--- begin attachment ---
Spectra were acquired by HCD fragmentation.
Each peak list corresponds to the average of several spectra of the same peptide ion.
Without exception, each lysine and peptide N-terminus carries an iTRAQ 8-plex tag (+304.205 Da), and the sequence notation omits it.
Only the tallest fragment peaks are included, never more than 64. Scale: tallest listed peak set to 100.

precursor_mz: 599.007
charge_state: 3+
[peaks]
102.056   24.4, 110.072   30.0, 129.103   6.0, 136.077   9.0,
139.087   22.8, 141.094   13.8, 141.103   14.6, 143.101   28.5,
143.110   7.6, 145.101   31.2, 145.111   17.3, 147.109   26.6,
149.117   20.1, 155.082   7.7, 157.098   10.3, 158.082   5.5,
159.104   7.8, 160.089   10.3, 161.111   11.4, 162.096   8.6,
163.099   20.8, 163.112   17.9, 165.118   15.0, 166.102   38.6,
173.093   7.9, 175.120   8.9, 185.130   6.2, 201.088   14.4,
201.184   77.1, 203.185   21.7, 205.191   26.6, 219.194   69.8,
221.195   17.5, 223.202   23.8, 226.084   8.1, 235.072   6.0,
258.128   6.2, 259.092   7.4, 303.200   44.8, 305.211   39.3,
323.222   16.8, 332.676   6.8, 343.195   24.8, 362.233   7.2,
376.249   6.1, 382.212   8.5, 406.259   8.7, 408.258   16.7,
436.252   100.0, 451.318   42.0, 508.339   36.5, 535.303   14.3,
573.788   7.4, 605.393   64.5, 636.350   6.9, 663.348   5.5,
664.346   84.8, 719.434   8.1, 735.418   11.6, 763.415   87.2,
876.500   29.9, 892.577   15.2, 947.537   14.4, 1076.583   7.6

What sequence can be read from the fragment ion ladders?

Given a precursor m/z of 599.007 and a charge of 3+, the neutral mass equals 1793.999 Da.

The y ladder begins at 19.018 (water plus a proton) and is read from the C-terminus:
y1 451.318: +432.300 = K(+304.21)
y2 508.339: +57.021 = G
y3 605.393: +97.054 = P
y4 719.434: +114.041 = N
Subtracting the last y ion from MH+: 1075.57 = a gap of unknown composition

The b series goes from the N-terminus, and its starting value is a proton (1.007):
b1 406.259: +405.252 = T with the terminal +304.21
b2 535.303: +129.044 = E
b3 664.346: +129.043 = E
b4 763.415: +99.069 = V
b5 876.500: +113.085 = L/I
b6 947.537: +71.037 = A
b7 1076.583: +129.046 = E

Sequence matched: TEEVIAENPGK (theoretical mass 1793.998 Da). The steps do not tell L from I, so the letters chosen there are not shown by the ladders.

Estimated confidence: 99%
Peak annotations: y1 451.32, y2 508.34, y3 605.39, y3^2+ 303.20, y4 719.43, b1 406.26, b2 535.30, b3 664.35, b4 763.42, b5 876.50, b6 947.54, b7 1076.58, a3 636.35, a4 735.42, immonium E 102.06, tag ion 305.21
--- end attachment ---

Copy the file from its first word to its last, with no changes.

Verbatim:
Spectra were acquired by HCD fragmentation.
Each peak list corresponds to the average of several spectra of the same peptide ion.
Without exception, each lysine and peptide N-terminus carries an iTRAQ 8-plex tag (+304.205 Da), and the sequence notation omits it.
Only the tallest fragment peaks are included, never more than 64. Scale: tallest listed peak set to 100.

precursor_mz: 599.007
charge_state: 3+
[peaks]
102.056   24.4, 110.072   30.0, 129.103   6.0, 136.077   9.0,
139.087   22.8, 141.094   13.8, 141.103   14.6, 143.101   28.5,
143.110   7.6, 145.101   31.2, 145.111   17.3, 147.109   26.6,
149.117   20.1, 155.082   7.7, 157.098   10.3, 158.082   5.5,
159.104   7.8, 160.089   10.3, 161.111   11.4, 162.096   8.6,
163.099   20.8, 163.112   17.9, 165.118   15.0, 166.102   38.6,
173.093   7.9, 175.120   8.9, 185.130   6.2, 201.088   14.4,
201.184   77.1, 203.185   21.7, 205.191   26.6, 219.194   69.8,
221.195   17.5, 223.202   23.8, 226.084   8.1, 235.072   6.0,
258.128   6.2, 259.092   7.4, 303.200   44.8, 305.211   39.3,
323.222   16.8, 332.676   6.8, 343.195   24.8, 362.233   7.2,
376.249   6.1, 382.212   8.5, 406.259   8.7, 408.258   16.7,
436.252   100.0, 451.318   42.0, 508.339   36.5, 535.303   14.3,
573.788   7.4, 605.393   64.5, 636.350   6.9, 663.348   5.5,
664.346   84.8, 719.434   8.1, 735.418   11.6, 763.415   87.2,
876.500   29.9, 892.577   15.2, 947.537   14.4, 1076.583   7.6

What sequence can be read from the fragment ion ladders?

Given a precursor m/z of 599.007 and a charge of 3+, the neutral mass equals 1793.999 Da.

The y ladder begins at 19.018 (water plus a proton) and is read from the C-terminus:
y1 451.318: +432.300 = K(+304.21)
y2 508.339: +57.021 = G
y3 605.393: +97.054 = P
y4 719.434: +114.041 = N
Subtracting the last y ion from MH+: 1075.57 = a gap of unknown composition

The b series goes from the N-terminus, and its starting value is a proton (1.007):
b1 406.259: +405.252 = T with the terminal +304.21
b2 535.303: +129.044 = E
b3 664.346: +129.043 = E
b4 763.415: +99.069 = V
b5 876.500: +113.085 = L/I
b6 947.537: +71.037 = A
b7 1076.583: +129.046 = E

Sequence matched: TEEVIAENPGK (theoretical mass 1793.998 Da). The steps do not tell L from I, so the letters chosen there are not shown by the ladders.

Estimated confidence: 99%
Peak annotations: y1 451.32, y2 508.34, y3 605.39, y3^2+ 303.20, y4 719.43, b1 406.26, b2 535.30, b3 664.35, b4 763.42, b5 876.50, b6 947.54, b7 1076.58, a3 636.35, a4 735.42, immonium E 102.06, tag ion 305.21